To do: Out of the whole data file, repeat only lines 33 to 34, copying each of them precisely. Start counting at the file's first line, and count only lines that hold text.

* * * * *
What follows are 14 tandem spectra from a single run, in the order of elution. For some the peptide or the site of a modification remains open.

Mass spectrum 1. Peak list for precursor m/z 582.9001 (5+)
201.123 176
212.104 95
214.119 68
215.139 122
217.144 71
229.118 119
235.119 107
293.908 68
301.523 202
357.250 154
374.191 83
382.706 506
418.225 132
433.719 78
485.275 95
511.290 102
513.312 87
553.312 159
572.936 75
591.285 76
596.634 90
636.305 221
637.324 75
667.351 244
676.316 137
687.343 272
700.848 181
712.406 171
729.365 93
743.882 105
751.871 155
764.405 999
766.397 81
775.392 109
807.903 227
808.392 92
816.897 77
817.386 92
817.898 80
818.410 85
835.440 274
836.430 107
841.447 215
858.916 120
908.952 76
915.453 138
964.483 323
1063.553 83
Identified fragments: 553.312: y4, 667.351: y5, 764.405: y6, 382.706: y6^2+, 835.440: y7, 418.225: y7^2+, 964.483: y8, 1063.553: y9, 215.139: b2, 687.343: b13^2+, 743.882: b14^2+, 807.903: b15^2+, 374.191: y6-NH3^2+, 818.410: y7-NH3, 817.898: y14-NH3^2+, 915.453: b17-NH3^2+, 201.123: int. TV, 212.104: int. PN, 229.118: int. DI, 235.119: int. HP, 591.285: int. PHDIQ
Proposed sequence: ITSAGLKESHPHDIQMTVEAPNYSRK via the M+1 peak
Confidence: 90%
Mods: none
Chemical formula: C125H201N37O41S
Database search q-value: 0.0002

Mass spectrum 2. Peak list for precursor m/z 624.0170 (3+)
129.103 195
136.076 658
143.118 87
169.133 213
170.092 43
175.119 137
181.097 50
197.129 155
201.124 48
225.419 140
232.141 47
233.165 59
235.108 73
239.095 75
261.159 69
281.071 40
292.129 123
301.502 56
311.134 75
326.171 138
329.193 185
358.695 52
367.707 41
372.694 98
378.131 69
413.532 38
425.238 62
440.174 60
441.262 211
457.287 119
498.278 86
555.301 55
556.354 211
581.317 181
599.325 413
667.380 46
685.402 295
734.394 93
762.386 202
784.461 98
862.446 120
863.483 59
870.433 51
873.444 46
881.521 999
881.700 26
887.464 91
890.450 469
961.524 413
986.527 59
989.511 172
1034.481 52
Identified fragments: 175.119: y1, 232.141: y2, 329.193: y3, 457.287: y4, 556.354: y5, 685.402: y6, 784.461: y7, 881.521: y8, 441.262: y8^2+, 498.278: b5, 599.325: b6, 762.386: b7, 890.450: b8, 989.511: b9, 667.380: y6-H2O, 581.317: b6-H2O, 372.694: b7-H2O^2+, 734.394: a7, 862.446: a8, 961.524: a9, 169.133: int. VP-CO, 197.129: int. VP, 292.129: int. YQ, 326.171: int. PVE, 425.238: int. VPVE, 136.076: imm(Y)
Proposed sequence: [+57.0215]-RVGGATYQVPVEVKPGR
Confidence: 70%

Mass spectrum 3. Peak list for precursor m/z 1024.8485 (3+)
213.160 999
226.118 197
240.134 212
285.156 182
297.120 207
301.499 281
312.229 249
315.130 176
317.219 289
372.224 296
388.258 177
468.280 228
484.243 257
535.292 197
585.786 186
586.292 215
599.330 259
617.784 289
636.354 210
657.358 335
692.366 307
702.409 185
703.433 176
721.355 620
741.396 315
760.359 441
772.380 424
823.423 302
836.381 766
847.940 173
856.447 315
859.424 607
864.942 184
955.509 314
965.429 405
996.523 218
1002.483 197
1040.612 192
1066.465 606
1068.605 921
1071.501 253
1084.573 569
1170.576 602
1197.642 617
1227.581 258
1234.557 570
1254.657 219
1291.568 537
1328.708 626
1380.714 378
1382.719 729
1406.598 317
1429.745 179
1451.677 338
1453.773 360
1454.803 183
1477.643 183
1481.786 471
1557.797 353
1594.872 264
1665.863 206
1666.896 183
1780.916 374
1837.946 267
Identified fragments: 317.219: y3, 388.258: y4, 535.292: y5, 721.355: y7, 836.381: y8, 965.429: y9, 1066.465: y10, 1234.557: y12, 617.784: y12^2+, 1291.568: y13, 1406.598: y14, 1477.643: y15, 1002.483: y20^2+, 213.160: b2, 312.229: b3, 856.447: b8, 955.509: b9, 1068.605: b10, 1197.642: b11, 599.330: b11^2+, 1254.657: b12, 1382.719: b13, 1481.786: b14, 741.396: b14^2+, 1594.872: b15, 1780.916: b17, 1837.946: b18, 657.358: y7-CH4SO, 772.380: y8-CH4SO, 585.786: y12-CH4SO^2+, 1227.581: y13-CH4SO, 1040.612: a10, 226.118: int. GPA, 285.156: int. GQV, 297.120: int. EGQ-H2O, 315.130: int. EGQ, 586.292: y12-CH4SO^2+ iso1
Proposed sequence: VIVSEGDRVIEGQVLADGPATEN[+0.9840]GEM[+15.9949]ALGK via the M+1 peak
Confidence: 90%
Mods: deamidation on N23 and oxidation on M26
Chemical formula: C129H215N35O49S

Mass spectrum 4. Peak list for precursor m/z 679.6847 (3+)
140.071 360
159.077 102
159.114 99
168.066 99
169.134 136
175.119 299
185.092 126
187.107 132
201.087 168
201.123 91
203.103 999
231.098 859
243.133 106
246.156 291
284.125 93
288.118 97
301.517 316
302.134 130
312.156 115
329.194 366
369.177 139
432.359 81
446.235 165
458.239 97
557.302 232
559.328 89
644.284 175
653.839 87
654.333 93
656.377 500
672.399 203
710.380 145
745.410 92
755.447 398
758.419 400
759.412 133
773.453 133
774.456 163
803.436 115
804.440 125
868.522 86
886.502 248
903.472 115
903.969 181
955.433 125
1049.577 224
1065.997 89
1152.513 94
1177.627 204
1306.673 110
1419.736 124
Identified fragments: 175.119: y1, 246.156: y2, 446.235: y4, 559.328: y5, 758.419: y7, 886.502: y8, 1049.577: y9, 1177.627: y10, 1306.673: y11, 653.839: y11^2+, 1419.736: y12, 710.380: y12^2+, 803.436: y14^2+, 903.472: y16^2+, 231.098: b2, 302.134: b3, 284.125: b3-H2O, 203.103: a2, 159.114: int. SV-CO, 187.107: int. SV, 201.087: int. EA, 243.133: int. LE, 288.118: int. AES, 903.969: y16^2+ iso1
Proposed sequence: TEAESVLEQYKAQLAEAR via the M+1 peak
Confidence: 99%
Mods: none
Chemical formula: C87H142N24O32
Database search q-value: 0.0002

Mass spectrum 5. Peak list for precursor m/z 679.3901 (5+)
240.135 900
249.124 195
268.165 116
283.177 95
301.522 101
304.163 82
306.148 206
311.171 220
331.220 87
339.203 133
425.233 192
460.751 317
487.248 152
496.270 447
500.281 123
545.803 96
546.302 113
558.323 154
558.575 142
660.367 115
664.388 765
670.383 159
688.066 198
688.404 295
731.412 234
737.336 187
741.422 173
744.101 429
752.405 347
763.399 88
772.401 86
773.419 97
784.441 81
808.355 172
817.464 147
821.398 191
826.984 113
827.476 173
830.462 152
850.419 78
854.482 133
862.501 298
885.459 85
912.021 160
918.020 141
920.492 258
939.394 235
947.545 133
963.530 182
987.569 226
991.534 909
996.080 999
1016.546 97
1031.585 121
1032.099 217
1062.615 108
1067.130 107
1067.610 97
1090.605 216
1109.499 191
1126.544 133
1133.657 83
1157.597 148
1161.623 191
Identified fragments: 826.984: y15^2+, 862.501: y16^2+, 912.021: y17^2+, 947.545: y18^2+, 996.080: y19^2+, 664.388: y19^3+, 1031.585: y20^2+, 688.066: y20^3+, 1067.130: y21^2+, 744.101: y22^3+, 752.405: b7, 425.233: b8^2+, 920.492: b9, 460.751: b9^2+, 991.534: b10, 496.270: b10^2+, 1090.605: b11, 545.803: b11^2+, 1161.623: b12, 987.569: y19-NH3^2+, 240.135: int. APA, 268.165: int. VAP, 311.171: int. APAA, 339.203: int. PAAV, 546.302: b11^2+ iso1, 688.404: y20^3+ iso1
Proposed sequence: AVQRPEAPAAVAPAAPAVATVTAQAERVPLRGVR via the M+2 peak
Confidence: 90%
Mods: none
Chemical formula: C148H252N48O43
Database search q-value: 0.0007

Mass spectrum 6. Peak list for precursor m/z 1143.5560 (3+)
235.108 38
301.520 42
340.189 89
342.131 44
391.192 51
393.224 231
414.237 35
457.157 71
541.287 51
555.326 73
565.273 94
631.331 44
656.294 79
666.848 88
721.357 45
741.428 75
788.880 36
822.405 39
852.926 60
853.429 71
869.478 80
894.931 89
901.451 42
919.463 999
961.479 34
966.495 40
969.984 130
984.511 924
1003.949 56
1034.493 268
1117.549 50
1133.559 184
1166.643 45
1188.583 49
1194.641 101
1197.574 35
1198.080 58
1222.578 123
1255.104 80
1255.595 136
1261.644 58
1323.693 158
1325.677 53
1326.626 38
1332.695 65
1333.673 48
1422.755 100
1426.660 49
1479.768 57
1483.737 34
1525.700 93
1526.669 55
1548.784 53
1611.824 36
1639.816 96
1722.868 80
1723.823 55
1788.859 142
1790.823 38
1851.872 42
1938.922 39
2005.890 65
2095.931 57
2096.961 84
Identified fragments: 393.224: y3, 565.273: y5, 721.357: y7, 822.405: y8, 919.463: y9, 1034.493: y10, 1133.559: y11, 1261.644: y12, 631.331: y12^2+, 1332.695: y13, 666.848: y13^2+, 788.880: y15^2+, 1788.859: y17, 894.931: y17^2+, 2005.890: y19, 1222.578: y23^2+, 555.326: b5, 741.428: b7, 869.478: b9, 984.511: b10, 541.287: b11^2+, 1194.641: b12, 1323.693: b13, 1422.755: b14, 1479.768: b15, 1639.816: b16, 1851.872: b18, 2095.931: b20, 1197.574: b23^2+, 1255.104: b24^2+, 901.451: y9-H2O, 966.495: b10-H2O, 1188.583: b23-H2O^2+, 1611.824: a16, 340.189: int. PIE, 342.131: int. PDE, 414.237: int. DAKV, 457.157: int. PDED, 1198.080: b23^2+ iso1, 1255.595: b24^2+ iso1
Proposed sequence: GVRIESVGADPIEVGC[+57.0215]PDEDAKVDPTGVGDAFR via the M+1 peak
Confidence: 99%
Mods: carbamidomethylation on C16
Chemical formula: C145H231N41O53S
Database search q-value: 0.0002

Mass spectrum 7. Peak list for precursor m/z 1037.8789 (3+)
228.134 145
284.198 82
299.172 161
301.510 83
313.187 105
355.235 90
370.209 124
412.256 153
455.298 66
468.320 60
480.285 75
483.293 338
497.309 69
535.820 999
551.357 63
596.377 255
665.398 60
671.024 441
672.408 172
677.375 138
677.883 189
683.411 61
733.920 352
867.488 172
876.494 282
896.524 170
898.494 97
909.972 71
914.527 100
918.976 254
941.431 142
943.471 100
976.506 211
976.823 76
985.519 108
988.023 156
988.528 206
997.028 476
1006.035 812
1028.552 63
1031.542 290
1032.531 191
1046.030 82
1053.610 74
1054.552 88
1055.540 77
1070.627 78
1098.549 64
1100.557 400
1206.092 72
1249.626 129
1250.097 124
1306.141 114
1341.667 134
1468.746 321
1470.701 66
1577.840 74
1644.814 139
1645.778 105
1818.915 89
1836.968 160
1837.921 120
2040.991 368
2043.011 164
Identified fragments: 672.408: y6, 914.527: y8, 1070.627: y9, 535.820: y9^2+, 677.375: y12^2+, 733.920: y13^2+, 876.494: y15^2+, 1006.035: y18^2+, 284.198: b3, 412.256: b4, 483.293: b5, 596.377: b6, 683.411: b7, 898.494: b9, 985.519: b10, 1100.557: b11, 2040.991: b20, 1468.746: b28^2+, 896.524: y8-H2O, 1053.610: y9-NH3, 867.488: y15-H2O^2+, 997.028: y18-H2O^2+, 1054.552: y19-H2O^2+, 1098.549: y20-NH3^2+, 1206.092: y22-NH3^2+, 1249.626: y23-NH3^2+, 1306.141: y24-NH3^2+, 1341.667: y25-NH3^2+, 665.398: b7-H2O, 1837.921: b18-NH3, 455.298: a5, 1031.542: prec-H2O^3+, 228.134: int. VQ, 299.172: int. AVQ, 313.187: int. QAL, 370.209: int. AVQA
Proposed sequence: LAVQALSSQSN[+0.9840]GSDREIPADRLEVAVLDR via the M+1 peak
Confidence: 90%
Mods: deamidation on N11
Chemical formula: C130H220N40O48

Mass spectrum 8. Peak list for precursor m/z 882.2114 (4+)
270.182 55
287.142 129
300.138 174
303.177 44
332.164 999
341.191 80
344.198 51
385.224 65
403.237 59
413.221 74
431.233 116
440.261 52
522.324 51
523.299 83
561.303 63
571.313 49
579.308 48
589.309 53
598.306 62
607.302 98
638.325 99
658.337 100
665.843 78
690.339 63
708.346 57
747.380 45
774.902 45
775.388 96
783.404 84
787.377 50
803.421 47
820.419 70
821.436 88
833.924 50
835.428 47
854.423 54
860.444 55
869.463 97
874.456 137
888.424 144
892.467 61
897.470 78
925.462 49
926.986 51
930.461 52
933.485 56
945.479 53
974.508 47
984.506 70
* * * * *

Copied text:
751.871 155
764.405 999